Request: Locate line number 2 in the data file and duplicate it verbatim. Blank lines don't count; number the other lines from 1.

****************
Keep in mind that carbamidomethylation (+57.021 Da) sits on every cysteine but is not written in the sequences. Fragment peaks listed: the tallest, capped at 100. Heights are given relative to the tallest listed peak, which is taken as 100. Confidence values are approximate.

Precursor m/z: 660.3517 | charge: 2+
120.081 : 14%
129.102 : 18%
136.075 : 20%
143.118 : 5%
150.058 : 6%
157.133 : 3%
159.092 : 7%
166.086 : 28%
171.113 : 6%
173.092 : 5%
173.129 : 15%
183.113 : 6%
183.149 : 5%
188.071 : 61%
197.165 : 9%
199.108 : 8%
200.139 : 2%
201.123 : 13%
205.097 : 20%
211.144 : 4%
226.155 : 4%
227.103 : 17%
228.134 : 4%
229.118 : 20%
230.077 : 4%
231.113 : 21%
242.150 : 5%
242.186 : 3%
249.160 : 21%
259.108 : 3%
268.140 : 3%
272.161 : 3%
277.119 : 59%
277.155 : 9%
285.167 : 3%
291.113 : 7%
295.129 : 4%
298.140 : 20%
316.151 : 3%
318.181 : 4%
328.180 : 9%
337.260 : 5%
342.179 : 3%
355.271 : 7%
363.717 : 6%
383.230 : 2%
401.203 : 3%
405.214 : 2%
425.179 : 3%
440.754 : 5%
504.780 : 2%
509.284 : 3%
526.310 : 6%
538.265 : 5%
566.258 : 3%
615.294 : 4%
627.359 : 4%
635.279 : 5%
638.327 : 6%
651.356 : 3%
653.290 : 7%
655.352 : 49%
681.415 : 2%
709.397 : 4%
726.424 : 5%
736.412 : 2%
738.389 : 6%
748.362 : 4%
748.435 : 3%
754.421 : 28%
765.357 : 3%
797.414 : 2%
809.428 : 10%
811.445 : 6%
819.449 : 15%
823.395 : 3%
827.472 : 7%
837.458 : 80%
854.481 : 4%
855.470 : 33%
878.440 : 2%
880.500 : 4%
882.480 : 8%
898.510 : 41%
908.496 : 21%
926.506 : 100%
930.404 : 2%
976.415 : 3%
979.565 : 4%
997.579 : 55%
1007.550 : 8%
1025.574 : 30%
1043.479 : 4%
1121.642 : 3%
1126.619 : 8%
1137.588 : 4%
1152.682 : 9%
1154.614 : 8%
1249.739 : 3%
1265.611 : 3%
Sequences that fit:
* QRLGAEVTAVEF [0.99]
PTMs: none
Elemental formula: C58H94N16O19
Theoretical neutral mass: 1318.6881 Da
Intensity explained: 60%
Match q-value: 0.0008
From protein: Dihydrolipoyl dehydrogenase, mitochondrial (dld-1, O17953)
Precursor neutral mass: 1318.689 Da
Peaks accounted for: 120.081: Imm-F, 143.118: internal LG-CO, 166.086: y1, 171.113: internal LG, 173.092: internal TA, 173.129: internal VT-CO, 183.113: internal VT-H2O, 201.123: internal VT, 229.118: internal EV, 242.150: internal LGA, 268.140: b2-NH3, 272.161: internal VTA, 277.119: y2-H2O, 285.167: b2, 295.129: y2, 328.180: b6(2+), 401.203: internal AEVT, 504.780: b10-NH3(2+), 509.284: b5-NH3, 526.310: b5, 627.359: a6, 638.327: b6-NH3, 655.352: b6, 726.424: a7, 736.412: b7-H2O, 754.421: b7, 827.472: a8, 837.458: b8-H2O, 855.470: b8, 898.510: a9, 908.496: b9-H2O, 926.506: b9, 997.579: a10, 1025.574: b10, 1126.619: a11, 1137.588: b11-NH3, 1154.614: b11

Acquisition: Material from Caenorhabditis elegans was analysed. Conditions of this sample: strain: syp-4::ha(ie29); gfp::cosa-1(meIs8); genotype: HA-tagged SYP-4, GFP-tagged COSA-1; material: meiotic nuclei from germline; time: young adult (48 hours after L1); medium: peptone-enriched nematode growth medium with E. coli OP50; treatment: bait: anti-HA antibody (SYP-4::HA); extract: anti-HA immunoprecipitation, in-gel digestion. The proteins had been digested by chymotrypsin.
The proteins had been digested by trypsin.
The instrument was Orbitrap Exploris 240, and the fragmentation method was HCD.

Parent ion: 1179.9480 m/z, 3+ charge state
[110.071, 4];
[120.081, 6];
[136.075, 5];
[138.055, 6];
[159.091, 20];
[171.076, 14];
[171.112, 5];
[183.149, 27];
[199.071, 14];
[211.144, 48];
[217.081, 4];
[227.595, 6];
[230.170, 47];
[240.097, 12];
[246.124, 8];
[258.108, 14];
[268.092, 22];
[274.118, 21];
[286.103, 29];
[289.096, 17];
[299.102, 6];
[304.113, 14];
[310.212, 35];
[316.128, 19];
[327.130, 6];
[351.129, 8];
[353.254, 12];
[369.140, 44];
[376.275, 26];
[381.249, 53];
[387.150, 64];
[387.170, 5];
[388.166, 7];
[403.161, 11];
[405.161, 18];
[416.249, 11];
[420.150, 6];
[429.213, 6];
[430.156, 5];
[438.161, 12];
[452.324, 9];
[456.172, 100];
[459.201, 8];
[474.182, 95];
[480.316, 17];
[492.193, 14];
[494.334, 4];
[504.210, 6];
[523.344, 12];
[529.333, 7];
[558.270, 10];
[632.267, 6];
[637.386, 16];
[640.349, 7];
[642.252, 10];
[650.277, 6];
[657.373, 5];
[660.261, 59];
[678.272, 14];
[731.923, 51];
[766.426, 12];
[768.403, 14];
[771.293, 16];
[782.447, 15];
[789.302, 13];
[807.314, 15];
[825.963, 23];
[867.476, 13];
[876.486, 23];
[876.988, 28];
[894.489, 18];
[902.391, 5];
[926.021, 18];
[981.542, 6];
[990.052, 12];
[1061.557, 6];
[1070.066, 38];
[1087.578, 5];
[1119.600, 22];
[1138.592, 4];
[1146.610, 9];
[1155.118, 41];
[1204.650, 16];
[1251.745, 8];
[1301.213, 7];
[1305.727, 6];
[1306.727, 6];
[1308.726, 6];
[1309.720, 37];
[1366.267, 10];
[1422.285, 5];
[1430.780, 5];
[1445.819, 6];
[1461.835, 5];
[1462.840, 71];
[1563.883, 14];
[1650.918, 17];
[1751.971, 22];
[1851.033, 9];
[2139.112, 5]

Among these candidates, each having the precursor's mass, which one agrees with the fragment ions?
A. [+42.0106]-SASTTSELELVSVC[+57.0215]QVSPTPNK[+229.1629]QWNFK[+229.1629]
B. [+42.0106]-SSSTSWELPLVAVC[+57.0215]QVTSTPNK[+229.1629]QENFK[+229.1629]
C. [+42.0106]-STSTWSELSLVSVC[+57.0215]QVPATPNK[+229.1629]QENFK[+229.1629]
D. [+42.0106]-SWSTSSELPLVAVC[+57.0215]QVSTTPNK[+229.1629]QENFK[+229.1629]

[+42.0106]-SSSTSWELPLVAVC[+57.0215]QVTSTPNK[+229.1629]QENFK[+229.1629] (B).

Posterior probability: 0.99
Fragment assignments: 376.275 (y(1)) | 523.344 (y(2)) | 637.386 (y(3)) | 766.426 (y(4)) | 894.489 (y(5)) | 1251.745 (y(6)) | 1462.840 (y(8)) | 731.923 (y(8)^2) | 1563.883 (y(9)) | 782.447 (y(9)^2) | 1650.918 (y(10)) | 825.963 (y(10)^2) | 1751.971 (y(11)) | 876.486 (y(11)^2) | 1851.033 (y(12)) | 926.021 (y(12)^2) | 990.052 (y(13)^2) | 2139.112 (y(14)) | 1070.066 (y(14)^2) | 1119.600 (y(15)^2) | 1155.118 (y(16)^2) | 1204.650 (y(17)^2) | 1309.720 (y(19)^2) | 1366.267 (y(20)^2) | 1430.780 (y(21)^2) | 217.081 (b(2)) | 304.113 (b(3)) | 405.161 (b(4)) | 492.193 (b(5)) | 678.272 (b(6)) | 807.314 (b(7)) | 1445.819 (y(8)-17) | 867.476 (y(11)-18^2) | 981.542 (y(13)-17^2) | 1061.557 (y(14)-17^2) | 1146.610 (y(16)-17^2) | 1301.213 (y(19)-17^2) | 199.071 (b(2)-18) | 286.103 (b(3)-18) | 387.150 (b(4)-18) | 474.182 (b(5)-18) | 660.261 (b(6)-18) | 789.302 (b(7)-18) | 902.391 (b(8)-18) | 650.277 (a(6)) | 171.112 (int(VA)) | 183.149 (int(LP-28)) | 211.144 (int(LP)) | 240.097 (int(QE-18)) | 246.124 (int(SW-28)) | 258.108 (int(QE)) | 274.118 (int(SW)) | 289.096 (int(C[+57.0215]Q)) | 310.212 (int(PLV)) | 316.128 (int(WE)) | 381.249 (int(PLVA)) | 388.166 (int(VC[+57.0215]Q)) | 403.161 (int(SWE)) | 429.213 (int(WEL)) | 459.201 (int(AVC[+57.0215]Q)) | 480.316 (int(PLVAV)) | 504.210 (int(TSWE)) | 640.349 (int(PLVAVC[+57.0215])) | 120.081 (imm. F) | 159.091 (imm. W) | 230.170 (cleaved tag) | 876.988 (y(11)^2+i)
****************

Precursor m/z: 660.3517 | charge: 2+